Bluthenthal v. Jones, 208 U.S. 64 (1908)
U.S. Supreme CourtBluthenthal v. Jones, 208 U.S. 64 (1908)
Bluthenthal v. Jones
Submitted December 18, 1907
Decided January 6. 1908
208 U.S. 64
Courts are not bound to search the records of other courts and give effect to their judgments, and one who relies upon a former adjudication in another court must properly present it to the court in which he seeks to enforce it.
While an adjudication in bankruptcy, refusing a discharge, finally determines for all time and in all courts, as between the parties and their privies, the facts upon which the refusal is based, it must be proved in a second proceeding brought by the bankrupt in another district, and of which the creditor has notice, in order to bar the bankrupt's discharge therefrom, if the debt is provable under the statute as amended at the time of the second proceeding.although it may not have been such under the statute at the time of the first proceeding.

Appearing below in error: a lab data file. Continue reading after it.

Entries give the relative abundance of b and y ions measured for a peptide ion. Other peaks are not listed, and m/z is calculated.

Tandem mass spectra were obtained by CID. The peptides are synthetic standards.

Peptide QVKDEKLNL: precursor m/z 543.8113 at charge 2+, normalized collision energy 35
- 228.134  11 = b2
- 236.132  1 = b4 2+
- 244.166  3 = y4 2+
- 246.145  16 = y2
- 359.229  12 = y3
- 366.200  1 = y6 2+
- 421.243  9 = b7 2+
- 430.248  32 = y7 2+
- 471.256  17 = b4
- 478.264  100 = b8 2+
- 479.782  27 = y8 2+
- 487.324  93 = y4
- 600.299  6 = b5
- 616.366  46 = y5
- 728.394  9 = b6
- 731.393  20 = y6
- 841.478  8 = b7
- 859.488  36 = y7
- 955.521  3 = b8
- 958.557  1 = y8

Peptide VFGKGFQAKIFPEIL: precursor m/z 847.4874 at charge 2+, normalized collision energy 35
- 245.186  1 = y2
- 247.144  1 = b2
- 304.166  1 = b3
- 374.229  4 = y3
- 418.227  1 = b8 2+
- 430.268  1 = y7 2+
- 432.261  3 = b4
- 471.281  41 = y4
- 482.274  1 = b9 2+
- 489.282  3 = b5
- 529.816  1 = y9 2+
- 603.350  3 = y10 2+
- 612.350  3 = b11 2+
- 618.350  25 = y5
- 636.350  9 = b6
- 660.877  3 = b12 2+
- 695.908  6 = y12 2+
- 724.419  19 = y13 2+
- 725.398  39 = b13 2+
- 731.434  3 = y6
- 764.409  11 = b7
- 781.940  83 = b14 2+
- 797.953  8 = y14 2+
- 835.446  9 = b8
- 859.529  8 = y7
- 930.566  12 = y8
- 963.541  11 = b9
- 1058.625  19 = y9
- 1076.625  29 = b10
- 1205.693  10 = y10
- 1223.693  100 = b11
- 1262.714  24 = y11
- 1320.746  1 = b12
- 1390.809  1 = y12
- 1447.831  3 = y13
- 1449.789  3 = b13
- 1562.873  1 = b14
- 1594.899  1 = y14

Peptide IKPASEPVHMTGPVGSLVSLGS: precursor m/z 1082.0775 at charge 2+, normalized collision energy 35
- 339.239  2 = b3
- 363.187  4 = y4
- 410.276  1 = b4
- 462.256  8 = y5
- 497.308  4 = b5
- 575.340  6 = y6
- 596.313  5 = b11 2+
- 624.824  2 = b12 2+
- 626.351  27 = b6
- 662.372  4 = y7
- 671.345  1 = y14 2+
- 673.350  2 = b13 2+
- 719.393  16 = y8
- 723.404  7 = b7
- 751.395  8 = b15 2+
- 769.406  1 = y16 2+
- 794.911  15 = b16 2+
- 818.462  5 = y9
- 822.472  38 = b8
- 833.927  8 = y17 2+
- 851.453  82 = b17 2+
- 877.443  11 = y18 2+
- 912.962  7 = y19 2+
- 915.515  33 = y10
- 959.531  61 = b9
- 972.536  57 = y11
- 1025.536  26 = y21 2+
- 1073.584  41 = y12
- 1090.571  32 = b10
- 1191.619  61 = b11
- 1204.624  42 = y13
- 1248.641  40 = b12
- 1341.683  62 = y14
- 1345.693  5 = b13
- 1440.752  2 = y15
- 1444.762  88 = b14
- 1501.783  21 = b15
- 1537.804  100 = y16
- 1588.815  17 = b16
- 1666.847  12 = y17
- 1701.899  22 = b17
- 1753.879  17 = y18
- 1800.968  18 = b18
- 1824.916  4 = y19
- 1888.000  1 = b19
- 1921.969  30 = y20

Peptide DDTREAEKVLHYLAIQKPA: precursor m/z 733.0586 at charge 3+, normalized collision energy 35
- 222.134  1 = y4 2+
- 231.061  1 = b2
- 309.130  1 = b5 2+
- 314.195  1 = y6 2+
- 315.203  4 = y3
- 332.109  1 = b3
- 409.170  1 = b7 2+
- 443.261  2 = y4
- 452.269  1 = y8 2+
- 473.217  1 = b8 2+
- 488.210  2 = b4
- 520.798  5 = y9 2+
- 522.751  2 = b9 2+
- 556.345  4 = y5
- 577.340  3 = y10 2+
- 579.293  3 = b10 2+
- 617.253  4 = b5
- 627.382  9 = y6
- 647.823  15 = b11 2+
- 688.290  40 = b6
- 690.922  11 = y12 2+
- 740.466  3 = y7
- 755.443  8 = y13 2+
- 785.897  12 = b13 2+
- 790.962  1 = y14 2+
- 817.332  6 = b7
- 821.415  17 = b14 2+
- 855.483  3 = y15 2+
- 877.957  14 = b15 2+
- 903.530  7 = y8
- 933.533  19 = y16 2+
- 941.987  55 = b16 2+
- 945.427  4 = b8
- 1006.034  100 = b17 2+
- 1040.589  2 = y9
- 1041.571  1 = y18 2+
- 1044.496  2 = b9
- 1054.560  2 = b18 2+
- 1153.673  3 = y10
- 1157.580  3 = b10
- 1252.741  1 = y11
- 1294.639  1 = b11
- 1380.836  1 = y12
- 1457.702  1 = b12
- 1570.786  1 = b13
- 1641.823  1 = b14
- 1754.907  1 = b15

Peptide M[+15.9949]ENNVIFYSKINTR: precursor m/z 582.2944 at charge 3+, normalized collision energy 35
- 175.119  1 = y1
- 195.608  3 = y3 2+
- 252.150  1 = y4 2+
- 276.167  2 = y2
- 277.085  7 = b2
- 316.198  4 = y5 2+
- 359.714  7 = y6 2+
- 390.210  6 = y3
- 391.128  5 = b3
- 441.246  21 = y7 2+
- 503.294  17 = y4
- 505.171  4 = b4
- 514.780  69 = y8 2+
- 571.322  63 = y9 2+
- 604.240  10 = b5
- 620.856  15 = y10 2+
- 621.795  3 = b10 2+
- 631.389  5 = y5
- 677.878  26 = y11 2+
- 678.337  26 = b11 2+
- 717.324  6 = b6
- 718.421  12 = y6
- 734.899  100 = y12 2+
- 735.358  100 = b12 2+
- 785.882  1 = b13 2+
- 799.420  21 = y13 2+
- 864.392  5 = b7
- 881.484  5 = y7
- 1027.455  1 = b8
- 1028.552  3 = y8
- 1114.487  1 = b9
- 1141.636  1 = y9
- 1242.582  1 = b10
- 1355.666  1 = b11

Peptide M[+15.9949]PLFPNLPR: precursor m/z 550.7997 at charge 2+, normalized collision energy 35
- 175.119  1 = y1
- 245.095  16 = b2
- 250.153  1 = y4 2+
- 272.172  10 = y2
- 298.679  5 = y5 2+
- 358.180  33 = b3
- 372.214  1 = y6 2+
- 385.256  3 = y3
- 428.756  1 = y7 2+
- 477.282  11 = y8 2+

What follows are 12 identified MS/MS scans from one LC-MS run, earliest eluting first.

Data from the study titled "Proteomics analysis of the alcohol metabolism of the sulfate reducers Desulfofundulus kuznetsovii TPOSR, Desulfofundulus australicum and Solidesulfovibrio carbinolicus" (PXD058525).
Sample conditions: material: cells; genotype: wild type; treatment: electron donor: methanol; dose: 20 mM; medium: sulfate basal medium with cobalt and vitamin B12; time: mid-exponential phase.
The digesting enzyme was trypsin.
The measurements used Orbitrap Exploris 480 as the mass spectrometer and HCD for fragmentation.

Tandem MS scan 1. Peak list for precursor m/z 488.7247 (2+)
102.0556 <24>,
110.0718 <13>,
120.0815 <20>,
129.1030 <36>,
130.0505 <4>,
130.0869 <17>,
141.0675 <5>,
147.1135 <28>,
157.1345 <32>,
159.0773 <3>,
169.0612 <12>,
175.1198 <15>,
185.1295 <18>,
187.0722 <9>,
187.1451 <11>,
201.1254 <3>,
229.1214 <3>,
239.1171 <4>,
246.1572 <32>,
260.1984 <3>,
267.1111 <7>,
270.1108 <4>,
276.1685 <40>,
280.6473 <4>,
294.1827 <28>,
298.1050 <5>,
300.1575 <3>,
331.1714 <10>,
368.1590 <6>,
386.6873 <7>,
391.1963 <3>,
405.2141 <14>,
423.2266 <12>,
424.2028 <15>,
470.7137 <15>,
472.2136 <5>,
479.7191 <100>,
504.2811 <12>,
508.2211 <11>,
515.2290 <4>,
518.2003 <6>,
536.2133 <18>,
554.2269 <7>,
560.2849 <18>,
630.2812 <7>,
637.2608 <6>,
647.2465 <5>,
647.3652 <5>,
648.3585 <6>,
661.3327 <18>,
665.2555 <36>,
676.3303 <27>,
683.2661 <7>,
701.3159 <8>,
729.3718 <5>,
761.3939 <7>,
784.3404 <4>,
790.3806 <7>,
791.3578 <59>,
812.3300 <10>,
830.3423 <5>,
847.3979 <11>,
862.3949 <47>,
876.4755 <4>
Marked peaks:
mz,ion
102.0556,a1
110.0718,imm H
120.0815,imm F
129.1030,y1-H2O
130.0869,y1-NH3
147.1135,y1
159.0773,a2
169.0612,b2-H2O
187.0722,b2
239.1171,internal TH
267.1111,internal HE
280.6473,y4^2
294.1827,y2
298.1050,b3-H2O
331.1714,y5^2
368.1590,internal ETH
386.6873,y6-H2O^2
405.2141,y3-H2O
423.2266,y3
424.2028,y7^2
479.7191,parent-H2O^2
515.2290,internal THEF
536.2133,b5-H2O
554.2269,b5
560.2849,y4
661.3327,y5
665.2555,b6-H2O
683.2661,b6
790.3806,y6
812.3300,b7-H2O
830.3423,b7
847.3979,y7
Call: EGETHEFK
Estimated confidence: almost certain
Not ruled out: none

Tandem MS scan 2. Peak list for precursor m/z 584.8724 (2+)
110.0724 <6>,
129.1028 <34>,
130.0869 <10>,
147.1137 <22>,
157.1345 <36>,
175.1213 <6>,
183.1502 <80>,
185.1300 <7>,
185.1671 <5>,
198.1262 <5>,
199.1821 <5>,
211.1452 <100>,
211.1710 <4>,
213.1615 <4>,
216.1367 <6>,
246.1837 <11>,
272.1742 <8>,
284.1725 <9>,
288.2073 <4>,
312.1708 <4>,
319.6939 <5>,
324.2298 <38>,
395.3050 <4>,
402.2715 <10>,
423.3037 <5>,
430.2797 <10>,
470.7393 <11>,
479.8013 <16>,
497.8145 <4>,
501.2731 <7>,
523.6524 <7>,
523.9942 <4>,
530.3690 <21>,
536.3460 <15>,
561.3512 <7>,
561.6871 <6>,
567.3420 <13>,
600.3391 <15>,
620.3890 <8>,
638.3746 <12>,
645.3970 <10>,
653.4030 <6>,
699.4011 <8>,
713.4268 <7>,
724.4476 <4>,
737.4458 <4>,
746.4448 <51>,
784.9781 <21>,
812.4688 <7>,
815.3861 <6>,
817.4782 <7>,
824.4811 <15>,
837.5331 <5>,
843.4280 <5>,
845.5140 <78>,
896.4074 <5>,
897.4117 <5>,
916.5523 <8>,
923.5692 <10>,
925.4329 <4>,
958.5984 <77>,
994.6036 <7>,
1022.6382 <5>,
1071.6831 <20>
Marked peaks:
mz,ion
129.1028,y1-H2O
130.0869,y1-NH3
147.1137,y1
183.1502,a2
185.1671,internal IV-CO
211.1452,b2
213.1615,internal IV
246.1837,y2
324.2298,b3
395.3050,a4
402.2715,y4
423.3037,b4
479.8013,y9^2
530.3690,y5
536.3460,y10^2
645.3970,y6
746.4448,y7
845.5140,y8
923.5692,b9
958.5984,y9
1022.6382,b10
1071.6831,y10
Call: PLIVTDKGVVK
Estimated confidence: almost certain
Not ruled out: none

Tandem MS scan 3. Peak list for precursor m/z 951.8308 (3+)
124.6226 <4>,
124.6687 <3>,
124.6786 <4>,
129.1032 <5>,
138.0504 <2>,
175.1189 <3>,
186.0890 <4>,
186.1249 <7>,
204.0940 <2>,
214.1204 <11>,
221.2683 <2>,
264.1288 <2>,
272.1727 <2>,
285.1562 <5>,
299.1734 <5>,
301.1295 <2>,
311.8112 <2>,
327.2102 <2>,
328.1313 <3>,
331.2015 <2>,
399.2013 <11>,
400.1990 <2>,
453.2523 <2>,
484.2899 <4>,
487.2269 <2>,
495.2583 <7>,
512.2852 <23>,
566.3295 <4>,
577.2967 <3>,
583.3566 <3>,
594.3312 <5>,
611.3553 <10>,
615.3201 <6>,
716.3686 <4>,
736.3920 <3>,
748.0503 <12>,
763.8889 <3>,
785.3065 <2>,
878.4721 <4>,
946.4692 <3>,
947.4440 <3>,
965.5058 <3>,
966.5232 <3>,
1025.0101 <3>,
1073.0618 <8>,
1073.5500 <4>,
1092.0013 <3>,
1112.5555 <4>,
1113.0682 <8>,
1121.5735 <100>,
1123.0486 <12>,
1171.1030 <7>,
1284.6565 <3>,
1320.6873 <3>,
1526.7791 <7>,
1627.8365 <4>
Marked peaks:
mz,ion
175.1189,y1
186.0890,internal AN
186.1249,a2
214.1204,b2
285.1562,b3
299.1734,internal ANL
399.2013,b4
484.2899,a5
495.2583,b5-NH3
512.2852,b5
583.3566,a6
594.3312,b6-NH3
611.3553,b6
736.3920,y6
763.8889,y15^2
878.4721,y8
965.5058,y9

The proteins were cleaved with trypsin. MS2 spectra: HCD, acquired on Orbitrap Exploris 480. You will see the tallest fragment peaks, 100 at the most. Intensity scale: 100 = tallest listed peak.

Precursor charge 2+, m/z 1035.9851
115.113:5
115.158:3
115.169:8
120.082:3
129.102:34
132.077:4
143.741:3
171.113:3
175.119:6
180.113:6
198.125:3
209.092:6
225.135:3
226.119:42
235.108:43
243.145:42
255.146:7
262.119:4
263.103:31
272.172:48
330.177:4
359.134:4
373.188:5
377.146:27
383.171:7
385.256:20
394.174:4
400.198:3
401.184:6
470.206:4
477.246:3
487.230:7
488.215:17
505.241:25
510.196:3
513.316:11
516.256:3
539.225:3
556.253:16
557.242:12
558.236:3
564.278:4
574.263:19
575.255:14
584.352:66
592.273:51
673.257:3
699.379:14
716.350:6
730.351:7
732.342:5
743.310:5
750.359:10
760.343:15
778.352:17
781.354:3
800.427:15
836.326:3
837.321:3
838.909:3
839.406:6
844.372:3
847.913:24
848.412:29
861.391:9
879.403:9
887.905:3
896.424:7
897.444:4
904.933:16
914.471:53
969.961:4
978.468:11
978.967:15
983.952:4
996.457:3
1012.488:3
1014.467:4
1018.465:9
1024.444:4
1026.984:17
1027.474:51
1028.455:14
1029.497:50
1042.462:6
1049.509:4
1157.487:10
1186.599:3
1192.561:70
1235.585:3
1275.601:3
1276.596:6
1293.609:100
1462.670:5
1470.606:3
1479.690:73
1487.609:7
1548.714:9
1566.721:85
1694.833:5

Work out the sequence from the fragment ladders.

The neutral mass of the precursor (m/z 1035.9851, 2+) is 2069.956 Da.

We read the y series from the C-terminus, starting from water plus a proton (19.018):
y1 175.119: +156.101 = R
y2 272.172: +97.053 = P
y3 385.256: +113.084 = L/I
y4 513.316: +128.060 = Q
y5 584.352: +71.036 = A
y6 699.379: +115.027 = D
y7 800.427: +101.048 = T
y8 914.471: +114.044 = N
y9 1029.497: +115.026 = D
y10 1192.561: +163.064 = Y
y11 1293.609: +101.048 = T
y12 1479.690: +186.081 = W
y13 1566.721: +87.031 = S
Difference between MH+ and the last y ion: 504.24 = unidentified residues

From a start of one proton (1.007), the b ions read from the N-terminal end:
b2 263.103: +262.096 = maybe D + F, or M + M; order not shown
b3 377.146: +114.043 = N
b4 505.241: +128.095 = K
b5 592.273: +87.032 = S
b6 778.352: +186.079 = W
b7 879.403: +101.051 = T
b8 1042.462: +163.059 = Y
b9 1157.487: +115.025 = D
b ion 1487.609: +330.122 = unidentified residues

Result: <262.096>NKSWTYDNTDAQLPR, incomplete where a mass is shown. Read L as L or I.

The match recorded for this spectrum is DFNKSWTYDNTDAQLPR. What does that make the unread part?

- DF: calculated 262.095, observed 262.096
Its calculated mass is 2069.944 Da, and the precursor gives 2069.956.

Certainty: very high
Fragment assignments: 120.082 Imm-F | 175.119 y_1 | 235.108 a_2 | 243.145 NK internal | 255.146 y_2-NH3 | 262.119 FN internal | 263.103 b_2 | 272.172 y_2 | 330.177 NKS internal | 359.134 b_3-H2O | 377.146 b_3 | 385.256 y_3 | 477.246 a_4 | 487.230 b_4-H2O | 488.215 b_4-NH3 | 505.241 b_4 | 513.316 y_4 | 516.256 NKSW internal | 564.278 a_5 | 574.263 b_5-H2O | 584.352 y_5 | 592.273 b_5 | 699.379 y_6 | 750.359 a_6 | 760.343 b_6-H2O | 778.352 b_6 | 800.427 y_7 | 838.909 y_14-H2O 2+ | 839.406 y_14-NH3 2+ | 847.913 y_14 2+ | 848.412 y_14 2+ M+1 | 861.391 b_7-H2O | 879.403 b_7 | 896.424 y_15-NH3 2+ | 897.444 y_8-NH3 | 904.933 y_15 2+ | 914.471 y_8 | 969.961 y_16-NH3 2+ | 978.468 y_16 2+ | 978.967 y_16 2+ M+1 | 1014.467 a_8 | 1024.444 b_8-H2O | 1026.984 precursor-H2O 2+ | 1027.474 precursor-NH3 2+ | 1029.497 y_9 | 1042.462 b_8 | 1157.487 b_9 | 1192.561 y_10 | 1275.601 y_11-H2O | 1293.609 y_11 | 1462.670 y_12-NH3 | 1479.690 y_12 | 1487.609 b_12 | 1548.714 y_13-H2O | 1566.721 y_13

The facts, which involve the effect of a discharge under the Bankruptcy Act of 1898 as amended by the Act of February 5, 1903, are stated in the opinion.